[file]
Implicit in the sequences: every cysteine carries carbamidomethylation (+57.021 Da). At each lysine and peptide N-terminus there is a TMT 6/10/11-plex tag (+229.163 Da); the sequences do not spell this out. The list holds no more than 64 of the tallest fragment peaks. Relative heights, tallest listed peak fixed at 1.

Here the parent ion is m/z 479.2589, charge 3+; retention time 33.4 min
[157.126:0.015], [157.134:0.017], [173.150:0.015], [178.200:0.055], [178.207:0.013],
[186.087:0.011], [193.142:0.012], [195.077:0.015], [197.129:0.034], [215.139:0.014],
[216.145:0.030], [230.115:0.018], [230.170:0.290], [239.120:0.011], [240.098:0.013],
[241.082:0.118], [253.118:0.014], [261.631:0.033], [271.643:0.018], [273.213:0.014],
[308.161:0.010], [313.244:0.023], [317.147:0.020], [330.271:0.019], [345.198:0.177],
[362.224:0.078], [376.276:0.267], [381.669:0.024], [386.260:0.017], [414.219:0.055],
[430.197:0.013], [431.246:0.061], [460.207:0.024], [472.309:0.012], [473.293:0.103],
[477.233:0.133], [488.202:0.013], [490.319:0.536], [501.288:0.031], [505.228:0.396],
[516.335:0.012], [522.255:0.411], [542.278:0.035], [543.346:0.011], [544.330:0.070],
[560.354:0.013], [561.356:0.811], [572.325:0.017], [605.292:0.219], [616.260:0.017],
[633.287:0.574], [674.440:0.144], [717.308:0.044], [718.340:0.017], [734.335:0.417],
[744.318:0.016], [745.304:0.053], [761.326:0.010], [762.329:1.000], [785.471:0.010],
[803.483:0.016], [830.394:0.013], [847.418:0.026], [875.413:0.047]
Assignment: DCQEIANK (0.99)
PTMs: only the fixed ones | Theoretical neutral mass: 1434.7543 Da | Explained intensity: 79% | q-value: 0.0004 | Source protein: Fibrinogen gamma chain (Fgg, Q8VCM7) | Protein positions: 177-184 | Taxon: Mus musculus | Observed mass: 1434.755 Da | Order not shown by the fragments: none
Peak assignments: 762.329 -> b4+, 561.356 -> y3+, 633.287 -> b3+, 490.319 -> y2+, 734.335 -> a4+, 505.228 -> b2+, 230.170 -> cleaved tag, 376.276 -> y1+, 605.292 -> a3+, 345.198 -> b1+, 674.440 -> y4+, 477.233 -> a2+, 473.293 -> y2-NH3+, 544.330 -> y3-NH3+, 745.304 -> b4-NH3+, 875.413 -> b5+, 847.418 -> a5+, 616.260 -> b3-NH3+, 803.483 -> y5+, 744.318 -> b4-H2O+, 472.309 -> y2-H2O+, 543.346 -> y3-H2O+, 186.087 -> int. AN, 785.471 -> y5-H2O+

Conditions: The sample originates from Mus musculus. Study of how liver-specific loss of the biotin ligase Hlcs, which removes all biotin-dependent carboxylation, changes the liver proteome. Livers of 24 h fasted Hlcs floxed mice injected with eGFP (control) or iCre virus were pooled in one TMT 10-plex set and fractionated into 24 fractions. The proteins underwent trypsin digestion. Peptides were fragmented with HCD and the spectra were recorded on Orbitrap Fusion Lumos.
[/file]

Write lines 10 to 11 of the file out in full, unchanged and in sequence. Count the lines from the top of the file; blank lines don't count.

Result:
[477.233:0.133], [488.202:0.013], [490.319:0.536], [501.288:0.031], [505.228:0.396],
[516.335:0.012], [522.255:0.411], [542.278:0.035], [543.346:0.011], [544.330:0.070],